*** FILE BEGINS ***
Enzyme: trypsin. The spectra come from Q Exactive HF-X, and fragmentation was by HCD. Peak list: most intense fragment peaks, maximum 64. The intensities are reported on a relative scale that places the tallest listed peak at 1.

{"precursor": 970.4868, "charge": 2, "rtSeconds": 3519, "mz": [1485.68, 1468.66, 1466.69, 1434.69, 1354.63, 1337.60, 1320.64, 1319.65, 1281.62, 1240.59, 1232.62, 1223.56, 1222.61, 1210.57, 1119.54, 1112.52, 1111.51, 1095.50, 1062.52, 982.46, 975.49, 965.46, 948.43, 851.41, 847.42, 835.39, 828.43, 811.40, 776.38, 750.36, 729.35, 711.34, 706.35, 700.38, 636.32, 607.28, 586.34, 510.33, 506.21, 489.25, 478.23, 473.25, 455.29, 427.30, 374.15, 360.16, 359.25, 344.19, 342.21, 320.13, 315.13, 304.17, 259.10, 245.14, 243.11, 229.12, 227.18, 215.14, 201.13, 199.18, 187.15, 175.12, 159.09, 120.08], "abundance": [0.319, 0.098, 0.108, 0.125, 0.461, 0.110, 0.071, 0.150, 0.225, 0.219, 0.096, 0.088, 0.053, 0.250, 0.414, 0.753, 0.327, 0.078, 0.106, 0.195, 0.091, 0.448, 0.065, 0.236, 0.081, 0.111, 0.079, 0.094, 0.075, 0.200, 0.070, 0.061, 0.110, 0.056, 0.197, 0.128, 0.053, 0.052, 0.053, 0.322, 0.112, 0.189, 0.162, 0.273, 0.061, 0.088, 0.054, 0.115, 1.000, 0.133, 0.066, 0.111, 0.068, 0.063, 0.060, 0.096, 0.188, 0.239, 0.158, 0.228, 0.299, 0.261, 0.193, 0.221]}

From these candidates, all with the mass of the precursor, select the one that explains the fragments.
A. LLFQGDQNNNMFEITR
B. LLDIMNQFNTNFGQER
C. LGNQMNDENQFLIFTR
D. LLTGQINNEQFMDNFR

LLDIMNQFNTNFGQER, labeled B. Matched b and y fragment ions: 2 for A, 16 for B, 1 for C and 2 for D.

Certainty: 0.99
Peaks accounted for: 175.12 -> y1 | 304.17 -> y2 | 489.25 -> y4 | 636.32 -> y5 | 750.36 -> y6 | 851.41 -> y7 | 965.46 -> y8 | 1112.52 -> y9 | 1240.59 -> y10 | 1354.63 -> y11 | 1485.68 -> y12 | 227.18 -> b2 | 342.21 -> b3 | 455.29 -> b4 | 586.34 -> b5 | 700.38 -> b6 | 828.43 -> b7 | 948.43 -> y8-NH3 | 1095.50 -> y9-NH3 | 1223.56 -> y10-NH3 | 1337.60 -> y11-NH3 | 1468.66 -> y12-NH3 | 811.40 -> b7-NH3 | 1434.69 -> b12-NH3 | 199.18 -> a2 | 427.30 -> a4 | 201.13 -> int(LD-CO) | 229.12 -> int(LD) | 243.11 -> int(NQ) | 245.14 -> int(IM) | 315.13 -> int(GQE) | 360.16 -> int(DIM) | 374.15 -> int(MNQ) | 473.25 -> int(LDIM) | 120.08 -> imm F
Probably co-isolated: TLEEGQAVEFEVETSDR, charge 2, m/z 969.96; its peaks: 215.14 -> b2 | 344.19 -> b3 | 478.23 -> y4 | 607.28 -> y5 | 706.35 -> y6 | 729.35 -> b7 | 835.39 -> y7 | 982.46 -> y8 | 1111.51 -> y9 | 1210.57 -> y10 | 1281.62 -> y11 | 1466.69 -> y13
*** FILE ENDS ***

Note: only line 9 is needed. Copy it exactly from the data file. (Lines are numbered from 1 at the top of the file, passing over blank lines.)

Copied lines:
Certainty: 0.99